Riding the Trains
Like most people who live in New York, we don’t have a car. Car non-ownership — this is new to us; in any other place on the planet, a car is usually a prerequisite for adult life. We’ve both been driving for as long as local laws have allowed it, and we have a combined fifty-two years of experience behind the steering wheel. It could arguably said that we are experts in driving. Our globe-spanning lives have forced us to deal with just about any sort of traffic imaginable: twisting mountain passes filled with speeding trucks in Zambia, narrow alleys in Spain where scraping against a wall could mean the destruction of a thousand-year old building, congested highways in smog-soaked Los Angeles, crumbling asphalt roads being reclaimed by the jungles of Panama, and the high-velocity madness of municipal Brazil. Our motor skills have evolved to the point where they are better tuned to driving than coordinating our very own legs — the bruises and crumpled toes on David’s feet are testimony to this sad fact. We have atrophied cybernetic organisms, with minds geared toward steel and gasoline rather than flesh and nerve. When we moved to New York, our fourth world together, we assumed that we would repeat the experience of the past; we would sell our car in the world we were leaving and buy a fresh one when we got off the plane. The process would require a bit of investment in time and sweat as we adjusted to a new market and new paperwork (cars always involve paperwork, no matter where one goes), but the end result would be the same. Of course, New York has different ways, and traditional plans never work out here.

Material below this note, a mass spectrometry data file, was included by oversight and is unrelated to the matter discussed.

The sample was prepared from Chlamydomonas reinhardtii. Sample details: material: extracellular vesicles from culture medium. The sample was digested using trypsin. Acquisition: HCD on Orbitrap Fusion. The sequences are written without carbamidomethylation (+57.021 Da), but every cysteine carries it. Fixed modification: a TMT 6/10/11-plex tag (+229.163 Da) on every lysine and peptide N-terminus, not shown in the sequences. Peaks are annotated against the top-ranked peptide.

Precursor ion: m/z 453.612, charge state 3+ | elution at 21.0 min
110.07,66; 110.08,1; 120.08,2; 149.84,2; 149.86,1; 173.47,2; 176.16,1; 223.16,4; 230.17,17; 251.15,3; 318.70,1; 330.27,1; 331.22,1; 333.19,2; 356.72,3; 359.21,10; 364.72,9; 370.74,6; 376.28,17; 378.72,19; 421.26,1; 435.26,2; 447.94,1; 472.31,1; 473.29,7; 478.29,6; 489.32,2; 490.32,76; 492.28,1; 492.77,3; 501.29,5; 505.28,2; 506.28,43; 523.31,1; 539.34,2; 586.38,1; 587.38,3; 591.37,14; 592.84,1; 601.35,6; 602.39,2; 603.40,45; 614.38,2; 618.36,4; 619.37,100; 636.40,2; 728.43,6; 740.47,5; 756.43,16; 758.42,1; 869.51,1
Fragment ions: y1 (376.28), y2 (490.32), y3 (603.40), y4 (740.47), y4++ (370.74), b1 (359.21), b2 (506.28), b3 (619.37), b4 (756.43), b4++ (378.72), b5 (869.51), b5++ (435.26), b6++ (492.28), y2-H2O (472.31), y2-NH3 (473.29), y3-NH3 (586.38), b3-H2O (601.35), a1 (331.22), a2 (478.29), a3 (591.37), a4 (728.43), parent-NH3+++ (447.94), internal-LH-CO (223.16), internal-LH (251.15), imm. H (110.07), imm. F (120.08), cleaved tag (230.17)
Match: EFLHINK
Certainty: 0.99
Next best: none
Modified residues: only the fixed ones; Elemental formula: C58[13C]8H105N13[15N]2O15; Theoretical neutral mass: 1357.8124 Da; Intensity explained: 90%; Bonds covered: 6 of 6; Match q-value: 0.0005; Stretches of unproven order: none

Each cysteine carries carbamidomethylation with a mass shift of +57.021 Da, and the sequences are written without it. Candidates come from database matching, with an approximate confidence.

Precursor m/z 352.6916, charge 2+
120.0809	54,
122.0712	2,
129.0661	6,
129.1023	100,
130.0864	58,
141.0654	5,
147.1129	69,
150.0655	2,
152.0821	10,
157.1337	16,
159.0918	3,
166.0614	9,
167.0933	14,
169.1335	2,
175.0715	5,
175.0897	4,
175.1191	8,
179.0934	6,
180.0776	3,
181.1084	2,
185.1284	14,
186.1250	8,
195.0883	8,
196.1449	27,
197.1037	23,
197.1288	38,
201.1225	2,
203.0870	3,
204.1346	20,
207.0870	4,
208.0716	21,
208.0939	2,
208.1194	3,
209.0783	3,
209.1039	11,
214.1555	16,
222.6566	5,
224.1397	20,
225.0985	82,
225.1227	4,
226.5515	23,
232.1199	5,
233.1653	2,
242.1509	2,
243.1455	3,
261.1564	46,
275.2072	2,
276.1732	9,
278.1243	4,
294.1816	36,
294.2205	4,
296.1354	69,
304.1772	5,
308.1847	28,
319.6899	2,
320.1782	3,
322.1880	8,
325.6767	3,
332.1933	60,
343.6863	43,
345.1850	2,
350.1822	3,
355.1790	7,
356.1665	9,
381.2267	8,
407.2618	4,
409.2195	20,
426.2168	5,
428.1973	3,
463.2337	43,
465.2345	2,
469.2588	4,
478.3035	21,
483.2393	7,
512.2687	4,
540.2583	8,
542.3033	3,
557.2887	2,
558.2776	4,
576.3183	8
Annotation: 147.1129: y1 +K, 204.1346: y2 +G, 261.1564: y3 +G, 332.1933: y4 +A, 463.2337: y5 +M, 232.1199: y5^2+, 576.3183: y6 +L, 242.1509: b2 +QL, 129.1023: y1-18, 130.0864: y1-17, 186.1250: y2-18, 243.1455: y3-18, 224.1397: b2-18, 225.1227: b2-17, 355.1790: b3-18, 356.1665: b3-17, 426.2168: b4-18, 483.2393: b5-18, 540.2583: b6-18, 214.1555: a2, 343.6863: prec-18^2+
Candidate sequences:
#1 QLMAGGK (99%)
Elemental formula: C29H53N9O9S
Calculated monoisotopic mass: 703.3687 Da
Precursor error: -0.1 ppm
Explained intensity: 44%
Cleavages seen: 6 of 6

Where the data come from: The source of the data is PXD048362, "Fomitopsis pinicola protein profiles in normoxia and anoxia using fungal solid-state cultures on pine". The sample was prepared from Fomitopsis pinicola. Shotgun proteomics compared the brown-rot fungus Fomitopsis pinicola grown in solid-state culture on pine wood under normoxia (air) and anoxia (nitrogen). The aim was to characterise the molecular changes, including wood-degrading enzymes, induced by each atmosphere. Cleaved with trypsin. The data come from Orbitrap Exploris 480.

Cars in New York City are what could be called a “stupid luxury”. They are prohibitively expensive and utterly pointless. Parking rarely comes with housing, and often requires and extra $500 more per month just to store your car in a covered spot blocks (or even miles) away from home. If you plan to buy an apartment in the city, purchasing one with a parking space adds an additional $60,000 to $150,000 to the final price (according to the New York real estate website the Brick Underground). That is the cost of an additional house in a lot of places in the country. It’s a lot of money, especially considering how rarely the car would actually be used. Traffic is often so bad that driving is far slower than using public transportation, or even walking. Plus, New York has been called a “gasoline desert” because regulations limit the places where gas stations can be built.
There are plenty of alternatives to care here. As mentioned, public transpiration is often the fastest way to go anywhere. The buses, trains, and ferries can get you to any place you need to be. And on those rare occasions where one absolutely needs a car, there are taxis, ride sharing programs, and even cars that can be rented by the hour and that are always close by. However, There is something special about the New York Subway system.
It is the eighth oldest metro station in the world, although the oldest (the London Underground) only beats it by fourteen years; it’s also the largest (472 stations) and one of the longest (with 236 miles of track). It is also, for want of a better phrase, a filthy old sprawl — which is exactly why it is so appealing. Other systems are amazing in their surgical cleanliness, and their commuters are often horrified when confronted with the New York City Subway. They assume that their systems are comparable, and they are so, so, wrong. The Subway was a technological marvel born before technology itself. It is pipes, and pumps, and valves. It is steel, and stone, and cracked, leaky rock. And it is organic.
To ride the Subway is to swim the bloodstream of an ancient beast.